An Argument for the Banning of Gas-Powered Leaf Blowers

Gas powered leaf blowers have become ubiquitous in Portland and the noise and air pollution they cause is particularly egregious and pointless, directly impacting our quality of life. More than an irritant, these machines actually accomplish little while causing a great deal of harm to the environment and our health, especially to children and to the elderly.

This should not be ignored or minimized, as small off-road engines used for residential and commercial lawn and garden will soon exceed automobiles in greenhouse gas emissions.1

The 2-stroke gas powered engines used by most commercial backpack-style blowers are nothing less than pollution bombs. About one-third of the gasoline that goes into this sort of engine is spewed out, unburned, in an aerosol mixed with oil in the exhaust. It was determined that a half-hour of such “yard work” produced the same amount of hydrocarbon emissions as a 3,887-mile drive in a truck.2

Leaf blowers are inordinately large emitters of carbon monoxide, nitrogen oxides, and hydrocarbons, according to a study conducted for the California Air Resources Board. The two stroke engine fuel is a gasoline-oil mixture, and is thus, especially toxic.

Wind speeds in excess of 180 mph are blasting landscapes throughout our city. New growth and developing flowers are damaged and precious topsoil is blown away. Blower winds stress plants causing dehydration, burned leaves, and the suspension of photosynthesis. Blowers effectively distribute disease spores, weed seeds, insect eggs and dried fecal matter throughout the landscape

The common practice by professional landscapers is to simply blow the plant debris with accompanying pesticides and toxins off the property and onto the city streets, while simultaneously polluting the air we breathe. Rains then carry the residue into our sewers and rivers.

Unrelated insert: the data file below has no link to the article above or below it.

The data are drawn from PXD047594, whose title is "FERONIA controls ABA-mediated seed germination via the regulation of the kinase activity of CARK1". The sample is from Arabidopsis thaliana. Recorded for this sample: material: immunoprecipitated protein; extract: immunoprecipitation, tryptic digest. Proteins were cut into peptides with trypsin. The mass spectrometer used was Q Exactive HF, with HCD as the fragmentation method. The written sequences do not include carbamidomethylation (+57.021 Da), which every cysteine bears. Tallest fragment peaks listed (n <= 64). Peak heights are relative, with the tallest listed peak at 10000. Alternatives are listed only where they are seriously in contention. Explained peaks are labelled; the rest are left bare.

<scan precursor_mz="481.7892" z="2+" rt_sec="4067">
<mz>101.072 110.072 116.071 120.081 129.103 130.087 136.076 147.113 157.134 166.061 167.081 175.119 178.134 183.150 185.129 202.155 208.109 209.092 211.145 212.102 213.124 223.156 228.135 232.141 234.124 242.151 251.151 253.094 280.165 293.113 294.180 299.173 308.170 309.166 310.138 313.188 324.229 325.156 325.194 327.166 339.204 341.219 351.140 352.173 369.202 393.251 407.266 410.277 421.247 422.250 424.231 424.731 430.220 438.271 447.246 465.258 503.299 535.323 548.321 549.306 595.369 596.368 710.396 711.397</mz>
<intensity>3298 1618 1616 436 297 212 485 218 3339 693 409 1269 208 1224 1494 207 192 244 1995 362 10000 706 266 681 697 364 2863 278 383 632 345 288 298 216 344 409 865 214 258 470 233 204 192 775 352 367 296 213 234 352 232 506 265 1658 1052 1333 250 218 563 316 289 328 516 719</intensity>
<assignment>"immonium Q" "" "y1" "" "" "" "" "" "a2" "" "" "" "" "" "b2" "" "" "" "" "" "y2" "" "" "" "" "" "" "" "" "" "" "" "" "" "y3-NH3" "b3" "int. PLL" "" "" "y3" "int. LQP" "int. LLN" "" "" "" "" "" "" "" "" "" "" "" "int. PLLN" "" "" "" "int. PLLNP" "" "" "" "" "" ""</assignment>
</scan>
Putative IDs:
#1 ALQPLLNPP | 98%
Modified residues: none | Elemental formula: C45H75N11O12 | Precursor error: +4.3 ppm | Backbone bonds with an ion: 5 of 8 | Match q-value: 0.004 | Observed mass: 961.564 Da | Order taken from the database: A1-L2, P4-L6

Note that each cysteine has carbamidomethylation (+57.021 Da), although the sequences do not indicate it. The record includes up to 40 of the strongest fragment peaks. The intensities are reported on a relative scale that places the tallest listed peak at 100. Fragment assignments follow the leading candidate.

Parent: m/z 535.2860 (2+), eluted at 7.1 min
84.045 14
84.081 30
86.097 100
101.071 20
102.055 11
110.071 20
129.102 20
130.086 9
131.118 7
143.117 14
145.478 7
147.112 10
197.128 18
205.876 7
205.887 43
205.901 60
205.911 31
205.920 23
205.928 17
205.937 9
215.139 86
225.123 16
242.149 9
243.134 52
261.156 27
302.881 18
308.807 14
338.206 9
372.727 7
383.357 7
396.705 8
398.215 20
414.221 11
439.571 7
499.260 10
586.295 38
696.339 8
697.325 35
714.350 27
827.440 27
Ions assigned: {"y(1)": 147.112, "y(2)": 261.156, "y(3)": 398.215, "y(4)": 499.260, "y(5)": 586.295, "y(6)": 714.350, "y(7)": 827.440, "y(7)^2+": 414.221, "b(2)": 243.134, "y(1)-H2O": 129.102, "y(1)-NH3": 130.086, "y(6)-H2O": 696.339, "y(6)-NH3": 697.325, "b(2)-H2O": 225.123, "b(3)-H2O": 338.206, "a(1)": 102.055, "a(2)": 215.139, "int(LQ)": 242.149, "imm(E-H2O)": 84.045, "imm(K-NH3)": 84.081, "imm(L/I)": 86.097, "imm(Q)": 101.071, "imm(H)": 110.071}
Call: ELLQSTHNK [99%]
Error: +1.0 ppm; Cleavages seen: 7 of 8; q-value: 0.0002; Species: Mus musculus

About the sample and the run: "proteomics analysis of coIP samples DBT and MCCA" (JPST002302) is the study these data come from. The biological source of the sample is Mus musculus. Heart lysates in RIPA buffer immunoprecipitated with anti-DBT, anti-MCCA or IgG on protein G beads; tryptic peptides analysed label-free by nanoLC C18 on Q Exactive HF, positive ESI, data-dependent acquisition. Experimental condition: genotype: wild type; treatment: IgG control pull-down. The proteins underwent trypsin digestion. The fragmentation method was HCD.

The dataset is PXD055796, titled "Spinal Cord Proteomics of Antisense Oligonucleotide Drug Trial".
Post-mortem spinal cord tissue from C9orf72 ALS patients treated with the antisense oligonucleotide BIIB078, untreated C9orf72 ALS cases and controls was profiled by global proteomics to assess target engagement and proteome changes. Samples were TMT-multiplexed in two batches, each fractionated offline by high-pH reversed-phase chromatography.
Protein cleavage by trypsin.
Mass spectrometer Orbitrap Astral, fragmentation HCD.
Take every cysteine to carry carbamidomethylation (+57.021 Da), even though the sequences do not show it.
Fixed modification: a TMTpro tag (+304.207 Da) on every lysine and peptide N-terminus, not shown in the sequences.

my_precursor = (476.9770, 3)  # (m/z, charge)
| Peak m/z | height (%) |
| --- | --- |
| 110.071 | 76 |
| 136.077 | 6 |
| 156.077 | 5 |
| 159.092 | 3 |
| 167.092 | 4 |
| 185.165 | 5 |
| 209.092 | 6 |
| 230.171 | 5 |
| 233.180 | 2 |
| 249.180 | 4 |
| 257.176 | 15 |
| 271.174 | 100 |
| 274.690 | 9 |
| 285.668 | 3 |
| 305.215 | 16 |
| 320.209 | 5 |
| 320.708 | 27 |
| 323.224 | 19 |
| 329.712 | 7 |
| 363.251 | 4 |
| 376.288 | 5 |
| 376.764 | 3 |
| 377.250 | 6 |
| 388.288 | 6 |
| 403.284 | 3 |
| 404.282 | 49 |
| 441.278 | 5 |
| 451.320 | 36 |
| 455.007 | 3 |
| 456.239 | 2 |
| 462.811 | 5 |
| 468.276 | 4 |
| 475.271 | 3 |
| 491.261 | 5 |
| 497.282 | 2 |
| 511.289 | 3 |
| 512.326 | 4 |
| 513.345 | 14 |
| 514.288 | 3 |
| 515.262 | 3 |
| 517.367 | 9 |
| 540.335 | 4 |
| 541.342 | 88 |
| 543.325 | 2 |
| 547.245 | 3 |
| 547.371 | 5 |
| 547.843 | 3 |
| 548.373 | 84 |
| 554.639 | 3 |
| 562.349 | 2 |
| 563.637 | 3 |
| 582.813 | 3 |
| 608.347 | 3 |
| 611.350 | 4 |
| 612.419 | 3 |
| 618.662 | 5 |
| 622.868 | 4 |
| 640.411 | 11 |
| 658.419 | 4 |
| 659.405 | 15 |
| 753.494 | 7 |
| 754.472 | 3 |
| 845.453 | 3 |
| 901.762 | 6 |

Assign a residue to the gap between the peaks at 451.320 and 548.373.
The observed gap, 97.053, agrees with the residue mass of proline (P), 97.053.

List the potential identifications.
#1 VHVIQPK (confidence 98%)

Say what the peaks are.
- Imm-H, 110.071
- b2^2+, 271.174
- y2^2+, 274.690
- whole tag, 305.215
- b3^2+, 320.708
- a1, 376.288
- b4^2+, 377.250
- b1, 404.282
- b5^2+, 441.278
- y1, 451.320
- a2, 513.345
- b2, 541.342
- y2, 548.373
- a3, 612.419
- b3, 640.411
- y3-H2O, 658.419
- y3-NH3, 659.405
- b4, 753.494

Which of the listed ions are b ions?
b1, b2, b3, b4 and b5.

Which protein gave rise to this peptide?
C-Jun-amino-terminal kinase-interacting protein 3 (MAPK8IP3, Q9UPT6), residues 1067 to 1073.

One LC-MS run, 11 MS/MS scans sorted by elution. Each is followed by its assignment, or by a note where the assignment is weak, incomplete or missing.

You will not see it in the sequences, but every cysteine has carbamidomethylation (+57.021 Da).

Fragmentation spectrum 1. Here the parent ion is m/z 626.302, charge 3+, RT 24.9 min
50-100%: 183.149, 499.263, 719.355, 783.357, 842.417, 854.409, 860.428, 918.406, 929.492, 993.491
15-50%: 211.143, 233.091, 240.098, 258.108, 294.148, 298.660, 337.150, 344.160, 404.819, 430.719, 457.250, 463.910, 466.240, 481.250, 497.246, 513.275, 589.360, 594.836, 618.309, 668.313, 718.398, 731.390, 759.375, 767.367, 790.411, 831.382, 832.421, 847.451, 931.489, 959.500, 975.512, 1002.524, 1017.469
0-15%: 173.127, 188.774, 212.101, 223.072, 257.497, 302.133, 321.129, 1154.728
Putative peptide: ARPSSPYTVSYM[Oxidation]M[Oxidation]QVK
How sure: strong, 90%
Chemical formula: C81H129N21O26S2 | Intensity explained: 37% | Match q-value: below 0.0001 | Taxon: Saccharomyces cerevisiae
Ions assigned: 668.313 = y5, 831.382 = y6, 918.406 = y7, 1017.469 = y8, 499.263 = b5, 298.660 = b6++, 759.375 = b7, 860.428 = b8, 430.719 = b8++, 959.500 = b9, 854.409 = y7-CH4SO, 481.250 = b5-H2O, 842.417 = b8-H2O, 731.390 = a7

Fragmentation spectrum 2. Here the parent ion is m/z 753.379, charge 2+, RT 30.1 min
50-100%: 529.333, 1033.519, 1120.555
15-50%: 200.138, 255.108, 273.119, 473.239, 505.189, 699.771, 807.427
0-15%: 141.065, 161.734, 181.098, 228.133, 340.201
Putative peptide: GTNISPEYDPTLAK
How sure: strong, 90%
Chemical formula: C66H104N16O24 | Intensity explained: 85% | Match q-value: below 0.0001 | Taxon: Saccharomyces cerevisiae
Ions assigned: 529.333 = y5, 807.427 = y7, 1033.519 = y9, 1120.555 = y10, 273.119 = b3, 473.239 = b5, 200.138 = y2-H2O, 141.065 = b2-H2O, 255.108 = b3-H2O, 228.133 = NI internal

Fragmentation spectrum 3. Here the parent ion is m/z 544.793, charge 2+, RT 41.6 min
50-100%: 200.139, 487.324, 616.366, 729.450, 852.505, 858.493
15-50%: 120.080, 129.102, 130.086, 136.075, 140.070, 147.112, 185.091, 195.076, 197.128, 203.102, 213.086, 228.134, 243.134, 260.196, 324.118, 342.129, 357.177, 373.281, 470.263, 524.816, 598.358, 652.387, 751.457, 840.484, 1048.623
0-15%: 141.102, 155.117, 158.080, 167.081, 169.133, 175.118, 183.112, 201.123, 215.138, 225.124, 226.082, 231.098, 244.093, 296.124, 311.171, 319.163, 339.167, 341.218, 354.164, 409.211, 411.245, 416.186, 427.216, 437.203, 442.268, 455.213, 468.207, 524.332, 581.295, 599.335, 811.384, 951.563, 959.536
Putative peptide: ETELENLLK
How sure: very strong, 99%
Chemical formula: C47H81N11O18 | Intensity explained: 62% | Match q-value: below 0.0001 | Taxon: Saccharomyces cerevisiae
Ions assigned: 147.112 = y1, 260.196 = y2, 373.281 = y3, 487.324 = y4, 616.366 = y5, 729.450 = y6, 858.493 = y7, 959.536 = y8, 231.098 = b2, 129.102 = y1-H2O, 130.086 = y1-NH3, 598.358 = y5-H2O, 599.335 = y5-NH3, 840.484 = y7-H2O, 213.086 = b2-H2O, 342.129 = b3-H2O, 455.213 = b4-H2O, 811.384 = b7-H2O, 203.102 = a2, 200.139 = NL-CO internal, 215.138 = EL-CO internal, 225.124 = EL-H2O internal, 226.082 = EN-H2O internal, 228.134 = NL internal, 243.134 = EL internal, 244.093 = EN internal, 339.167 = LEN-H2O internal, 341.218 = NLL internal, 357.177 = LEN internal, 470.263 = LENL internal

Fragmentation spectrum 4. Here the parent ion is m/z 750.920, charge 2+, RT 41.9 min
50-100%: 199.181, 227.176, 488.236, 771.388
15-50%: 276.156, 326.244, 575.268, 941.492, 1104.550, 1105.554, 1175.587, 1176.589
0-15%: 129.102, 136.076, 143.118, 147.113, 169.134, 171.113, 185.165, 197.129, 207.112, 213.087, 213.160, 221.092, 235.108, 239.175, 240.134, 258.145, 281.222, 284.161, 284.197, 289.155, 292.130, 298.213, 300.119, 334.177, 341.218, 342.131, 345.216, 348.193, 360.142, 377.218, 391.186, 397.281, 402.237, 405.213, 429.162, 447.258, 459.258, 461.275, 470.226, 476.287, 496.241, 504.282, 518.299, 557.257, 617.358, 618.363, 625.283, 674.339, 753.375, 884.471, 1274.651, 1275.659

Of the 18 most commonly used herbicides, seven are cancer causing, six cause birth defects, six have reproductive effects, eight are neurotoxic, nine are damaging to the kidney and liver, and fourteen are irritants.3

The poisonous mix of oil and gas pollutants produced by leaf blower exhaust has been linked to cancers, heart disease, asthma and other serious ailments. According to the EPA and the California Air Resources Board, leaf blowers increase the number and severity of asthma attacks, bronchitis or other lung diseases, and reduce our ability to fight infections. According to warnings of leaf blower manufacturers, everyone within 50 feet of a blower in use should be wearing hearing, eye and breathing protection.

Portland must ban gas-powered leaf blowers for reasons of environment, health and quality of life. If everyone in Multnomah County stopped using gas-powered leaf blowers, there would be about 1,430 fewer tons of carbon monoxide emitted in a year.4

Portland’s reputation as an environmental leader of cities, as well as its duty of care for the health and welfare of its citizens, all require a long-overdue remedy to this ongoing, insidious problem.

1 EPA California Air Resources Board Small Engine Fact Sheet, June 2017 .

2James Fallows, Lloyd Alter, Leaf Blowers Are Still a Scourge of Humanity, (https://twitter.com/lloydalter)

3 Jay Feldman, Executive Director of the National Coalition Against the Misuse of Pesticides, citing the EPA and NIH as his sources ofinformation [http://www.nonoise.org/quietnet/cqs/leafblow.htm#carblett].

4 Emission estimates by the Oregon Department of Environmental Quality [Larry Bingham, The O r e g o n i a n , o r e g o n l i v e . c o m / e n v i r o n m e n t / i n d e x . s s f / 2 0 0 9 / 1 0 /which_to_use_rake_or_leaf_blow.html]

Jerry Deckelbaum, JD, LCSW